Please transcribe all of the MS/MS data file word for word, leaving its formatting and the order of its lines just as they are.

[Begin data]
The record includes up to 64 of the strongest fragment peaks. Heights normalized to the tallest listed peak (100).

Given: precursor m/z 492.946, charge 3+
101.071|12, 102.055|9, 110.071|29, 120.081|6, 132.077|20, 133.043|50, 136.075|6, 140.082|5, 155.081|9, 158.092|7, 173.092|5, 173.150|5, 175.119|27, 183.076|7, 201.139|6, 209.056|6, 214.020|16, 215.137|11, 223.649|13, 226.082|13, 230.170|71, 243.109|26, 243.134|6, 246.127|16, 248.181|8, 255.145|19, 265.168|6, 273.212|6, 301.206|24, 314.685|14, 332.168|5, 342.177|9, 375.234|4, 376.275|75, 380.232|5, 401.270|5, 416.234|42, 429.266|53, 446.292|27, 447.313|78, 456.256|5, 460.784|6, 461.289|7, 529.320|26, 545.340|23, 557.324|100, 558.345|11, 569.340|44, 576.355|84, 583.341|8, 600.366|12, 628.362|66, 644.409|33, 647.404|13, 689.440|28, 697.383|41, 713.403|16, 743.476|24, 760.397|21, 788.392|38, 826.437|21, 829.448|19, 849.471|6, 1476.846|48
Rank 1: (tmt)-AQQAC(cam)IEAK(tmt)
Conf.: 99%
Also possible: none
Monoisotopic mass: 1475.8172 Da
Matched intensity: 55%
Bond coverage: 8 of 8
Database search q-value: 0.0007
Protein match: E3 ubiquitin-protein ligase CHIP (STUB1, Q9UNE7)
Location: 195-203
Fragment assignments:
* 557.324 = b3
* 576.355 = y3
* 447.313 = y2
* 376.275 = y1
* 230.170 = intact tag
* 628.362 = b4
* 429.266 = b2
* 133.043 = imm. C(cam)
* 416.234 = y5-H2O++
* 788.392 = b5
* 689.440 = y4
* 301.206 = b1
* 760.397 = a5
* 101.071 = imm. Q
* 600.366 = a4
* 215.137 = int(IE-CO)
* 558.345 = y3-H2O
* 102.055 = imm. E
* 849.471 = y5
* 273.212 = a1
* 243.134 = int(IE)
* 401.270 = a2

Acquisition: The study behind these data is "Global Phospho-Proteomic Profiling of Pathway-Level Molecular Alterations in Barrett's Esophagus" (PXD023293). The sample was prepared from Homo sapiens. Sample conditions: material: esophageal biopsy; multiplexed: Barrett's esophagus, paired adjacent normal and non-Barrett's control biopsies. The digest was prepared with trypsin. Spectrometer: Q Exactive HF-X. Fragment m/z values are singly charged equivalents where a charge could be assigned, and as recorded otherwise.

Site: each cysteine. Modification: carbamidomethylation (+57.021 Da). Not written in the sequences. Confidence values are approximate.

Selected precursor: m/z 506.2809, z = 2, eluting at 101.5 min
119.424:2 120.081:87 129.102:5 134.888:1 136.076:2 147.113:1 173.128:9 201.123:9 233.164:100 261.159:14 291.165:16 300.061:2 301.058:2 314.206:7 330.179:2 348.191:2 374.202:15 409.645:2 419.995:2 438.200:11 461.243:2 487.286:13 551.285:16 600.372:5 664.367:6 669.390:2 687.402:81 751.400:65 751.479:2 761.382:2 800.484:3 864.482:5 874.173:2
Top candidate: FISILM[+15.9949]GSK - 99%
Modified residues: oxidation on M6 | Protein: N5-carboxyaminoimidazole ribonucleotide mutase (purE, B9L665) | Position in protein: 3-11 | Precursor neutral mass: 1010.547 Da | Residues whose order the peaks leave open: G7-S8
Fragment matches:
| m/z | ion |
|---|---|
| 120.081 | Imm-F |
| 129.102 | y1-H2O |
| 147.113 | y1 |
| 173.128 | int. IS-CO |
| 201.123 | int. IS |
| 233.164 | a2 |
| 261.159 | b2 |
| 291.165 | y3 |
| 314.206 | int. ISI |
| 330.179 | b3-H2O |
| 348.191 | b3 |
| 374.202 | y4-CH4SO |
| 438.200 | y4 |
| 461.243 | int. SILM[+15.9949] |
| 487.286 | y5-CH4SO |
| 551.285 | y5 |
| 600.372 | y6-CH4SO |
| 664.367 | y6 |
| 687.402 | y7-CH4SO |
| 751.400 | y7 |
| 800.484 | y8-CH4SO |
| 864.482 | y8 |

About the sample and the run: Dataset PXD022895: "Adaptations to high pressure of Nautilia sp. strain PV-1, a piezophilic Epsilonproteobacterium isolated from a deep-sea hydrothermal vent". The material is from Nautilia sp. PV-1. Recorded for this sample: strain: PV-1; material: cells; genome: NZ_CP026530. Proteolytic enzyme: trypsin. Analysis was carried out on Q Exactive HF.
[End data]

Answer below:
The record includes up to 64 of the strongest fragment peaks. Heights normalized to the tallest listed peak (100).

Given: precursor m/z 492.946, charge 3+
101.071|12, 102.055|9, 110.071|29, 120.081|6, 132.077|20, 133.043|50, 136.075|6, 140.082|5, 155.081|9, 158.092|7, 173.092|5, 173.150|5, 175.119|27, 183.076|7, 201.139|6, 209.056|6, 214.020|16, 215.137|11, 223.649|13, 226.082|13, 230.170|71, 243.109|26, 243.134|6, 246.127|16, 248.181|8, 255.145|19, 265.168|6, 273.212|6, 301.206|24, 314.685|14, 332.168|5, 342.177|9, 375.234|4, 376.275|75, 380.232|5, 401.270|5, 416.234|42, 429.266|53, 446.292|27, 447.313|78, 456.256|5, 460.784|6, 461.289|7, 529.320|26, 545.340|23, 557.324|100, 558.345|11, 569.340|44, 576.355|84, 583.341|8, 600.366|12, 628.362|66, 644.409|33, 647.404|13, 689.440|28, 697.383|41, 713.403|16, 743.476|24, 760.397|21, 788.392|38, 826.437|21, 829.448|19, 849.471|6, 1476.846|48
Rank 1: (tmt)-AQQAC(cam)IEAK(tmt)
Conf.: 99%
Also possible: none
Monoisotopic mass: 1475.8172 Da
Matched intensity: 55%
Bond coverage: 8 of 8
Database search q-value: 0.0007
Protein match: E3 ubiquitin-protein ligase CHIP (STUB1, Q9UNE7)
Location: 195-203
Fragment assignments:
* 557.324 = b3
* 576.355 = y3
* 447.313 = y2
* 376.275 = y1
* 230.170 = intact tag
* 628.362 = b4
* 429.266 = b2
* 133.043 = imm. C(cam)
* 416.234 = y5-H2O++
* 788.392 = b5
* 689.440 = y4
* 301.206 = b1
* 760.397 = a5
* 101.071 = imm. Q
* 600.366 = a4
* 215.137 = int(IE-CO)
* 558.345 = y3-H2O
* 102.055 = imm. E
* 849.471 = y5
* 273.212 = a1
* 243.134 = int(IE)
* 401.270 = a2

Acquisition: The study behind these data is "Global Phospho-Proteomic Profiling of Pathway-Level Molecular Alterations in Barrett's Esophagus" (PXD023293). The sample was prepared from Homo sapiens. Sample conditions: material: esophageal biopsy; multiplexed: Barrett's esophagus, paired adjacent normal and non-Barrett's control biopsies. The digest was prepared with trypsin. Spectrometer: Q Exactive HF-X. Fragment m/z values are singly charged equivalents where a charge could be assigned, and as recorded otherwise.

Site: each cysteine. Modification: carbamidomethylation (+57.021 Da). Not written in the sequences. Confidence values are approximate.

Selected precursor: m/z 506.2809, z = 2, eluting at 101.5 min
119.424:2 120.081:87 129.102:5 134.888:1 136.076:2 147.113:1 173.128:9 201.123:9 233.164:100 261.159:14 291.165:16 300.061:2 301.058:2 314.206:7 330.179:2 348.191:2 374.202:15 409.645:2 419.995:2 438.200:11 461.243:2 487.286:13 551.285:16 600.372:5 664.367:6 669.390:2 687.402:81 751.400:65 751.479:2 761.382:2 800.484:3 864.482:5 874.173:2
Top candidate: FISILM[+15.9949]GSK - 99%
Modified residues: oxidation on M6 | Protein: N5-carboxyaminoimidazole ribonucleotide mutase (purE, B9L665) | Position in protein: 3-11 | Precursor neutral mass: 1010.547 Da | Residues whose order the peaks leave open: G7-S8
Fragment matches:
| m/z | ion |
|---|---|
| 120.081 | Imm-F |
| 129.102 | y1-H2O |
| 147.113 | y1 |
| 173.128 | int. IS-CO |
| 201.123 | int. IS |
| 233.164 | a2 |
| 261.159 | b2 |
| 291.165 | y3 |
| 314.206 | int. ISI |
| 330.179 | b3-H2O |
| 348.191 | b3 |
| 374.202 | y4-CH4SO |
| 438.200 | y4 |
| 461.243 | int. SILM[+15.9949] |
| 487.286 | y5-CH4SO |
| 551.285 | y5 |
| 600.372 | y6-CH4SO |
| 664.367 | y6 |
| 687.402 | y7-CH4SO |
| 751.400 | y7 |
| 800.484 | y8-CH4SO |
| 864.482 | y8 |

About the sample and the run: Dataset PXD022895: "Adaptations to high pressure of Nautilia sp. strain PV-1, a piezophilic Epsilonproteobacterium isolated from a deep-sea hydrothermal vent". The material is from Nautilia sp. PV-1. Recorded for this sample: strain: PV-1; material: cells; genome: NZ_CP026530. Proteolytic enzyme: trypsin. Analysis was carried out on Q Exactive HF.